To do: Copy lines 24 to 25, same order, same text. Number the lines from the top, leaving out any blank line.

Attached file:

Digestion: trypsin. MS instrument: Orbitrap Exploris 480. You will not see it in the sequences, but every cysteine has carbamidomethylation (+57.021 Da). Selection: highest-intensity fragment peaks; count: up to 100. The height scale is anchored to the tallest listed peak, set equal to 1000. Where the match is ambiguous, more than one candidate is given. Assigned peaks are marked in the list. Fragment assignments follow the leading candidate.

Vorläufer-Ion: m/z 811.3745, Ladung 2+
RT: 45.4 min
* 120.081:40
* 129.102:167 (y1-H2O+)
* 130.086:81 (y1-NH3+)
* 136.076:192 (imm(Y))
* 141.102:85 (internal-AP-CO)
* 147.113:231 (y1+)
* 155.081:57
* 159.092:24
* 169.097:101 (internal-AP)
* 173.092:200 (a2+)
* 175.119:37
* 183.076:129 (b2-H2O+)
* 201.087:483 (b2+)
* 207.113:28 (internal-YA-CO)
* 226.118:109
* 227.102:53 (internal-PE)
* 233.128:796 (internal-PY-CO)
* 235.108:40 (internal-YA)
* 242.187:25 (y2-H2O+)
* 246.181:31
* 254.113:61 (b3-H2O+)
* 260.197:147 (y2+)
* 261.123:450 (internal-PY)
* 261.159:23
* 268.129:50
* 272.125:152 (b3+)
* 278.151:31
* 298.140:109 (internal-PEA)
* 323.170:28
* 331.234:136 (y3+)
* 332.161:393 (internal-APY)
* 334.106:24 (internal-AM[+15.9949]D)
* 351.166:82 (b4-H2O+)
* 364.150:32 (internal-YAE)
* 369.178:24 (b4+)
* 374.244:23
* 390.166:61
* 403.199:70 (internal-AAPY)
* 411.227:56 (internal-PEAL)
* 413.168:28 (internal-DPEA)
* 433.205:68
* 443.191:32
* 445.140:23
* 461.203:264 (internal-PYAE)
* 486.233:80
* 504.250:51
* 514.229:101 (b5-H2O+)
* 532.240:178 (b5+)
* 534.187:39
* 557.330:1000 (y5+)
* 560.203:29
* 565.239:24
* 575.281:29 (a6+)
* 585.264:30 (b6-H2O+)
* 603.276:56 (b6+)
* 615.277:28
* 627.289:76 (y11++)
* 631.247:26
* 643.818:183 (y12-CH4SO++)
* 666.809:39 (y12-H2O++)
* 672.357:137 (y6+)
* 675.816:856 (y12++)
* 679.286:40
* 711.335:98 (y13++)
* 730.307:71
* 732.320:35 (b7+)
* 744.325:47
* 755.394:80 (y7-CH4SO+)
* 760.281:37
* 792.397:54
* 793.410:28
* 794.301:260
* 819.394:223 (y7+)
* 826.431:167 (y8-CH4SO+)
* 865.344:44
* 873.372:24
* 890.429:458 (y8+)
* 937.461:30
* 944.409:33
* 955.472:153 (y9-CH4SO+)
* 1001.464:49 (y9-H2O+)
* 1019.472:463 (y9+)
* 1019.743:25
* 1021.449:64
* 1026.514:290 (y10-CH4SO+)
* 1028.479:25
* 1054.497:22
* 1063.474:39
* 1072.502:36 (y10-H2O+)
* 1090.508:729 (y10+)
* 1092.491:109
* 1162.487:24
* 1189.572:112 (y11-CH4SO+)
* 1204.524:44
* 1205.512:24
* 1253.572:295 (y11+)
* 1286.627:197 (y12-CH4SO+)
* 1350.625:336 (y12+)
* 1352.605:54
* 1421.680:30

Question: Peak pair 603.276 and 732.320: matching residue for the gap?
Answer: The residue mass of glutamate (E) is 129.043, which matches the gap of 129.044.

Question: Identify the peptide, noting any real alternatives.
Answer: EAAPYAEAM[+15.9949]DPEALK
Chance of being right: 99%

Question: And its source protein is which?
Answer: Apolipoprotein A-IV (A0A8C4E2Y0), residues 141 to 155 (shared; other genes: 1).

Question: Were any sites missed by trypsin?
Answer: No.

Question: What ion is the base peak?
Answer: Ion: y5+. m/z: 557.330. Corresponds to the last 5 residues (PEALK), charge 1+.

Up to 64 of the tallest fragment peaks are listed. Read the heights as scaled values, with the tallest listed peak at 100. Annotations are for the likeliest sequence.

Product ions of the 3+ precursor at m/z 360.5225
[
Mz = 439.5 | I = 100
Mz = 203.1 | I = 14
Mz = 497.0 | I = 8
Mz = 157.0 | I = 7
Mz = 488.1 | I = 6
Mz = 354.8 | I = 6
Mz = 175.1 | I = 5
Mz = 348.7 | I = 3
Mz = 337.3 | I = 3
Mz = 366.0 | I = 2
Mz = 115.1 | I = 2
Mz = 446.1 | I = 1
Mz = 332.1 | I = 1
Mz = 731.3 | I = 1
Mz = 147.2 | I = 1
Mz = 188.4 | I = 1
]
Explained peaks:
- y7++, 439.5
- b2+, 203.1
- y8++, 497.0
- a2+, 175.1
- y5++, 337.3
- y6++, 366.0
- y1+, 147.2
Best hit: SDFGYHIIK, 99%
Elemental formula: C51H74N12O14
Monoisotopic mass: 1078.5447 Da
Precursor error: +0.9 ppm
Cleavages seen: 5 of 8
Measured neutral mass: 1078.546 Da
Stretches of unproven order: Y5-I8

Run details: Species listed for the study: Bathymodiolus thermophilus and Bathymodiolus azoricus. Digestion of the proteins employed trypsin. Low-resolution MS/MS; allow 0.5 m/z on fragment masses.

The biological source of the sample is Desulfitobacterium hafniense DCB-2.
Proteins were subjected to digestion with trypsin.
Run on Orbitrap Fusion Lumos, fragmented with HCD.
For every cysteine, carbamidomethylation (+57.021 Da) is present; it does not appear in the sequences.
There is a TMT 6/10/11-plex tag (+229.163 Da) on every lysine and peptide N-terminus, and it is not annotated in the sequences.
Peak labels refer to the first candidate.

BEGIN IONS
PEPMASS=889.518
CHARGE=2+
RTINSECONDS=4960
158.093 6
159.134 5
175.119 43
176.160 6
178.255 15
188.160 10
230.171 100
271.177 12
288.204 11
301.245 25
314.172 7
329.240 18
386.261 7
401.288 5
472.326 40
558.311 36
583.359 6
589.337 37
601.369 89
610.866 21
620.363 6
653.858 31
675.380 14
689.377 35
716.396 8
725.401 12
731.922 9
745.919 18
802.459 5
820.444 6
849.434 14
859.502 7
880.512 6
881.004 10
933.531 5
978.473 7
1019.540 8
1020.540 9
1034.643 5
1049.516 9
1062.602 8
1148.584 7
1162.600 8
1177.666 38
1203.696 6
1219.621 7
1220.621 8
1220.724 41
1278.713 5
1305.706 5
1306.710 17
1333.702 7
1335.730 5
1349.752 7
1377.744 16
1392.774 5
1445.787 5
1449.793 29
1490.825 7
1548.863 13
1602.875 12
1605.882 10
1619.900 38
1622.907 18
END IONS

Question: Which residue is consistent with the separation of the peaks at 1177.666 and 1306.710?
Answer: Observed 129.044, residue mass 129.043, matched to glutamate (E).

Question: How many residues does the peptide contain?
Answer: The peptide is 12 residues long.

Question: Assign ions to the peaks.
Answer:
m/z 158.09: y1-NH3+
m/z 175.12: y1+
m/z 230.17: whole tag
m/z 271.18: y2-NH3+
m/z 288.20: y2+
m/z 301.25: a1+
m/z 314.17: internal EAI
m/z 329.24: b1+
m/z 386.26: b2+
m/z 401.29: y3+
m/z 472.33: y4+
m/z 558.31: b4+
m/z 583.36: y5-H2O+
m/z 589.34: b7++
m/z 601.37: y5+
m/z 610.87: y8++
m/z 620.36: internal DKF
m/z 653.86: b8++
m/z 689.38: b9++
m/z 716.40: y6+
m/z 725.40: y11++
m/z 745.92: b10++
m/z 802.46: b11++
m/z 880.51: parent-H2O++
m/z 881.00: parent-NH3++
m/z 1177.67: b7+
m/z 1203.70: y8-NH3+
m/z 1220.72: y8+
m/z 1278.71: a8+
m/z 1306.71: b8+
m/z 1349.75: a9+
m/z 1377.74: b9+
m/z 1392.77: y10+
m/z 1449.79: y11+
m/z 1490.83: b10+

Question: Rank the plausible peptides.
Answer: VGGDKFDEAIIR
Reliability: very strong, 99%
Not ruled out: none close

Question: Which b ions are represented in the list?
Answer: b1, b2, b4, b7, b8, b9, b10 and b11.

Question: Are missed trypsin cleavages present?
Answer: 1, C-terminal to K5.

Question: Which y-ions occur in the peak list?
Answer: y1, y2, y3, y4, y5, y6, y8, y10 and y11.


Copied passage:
* 254.113:61 (b3-H2O+)
* 260.197:147 (y2+)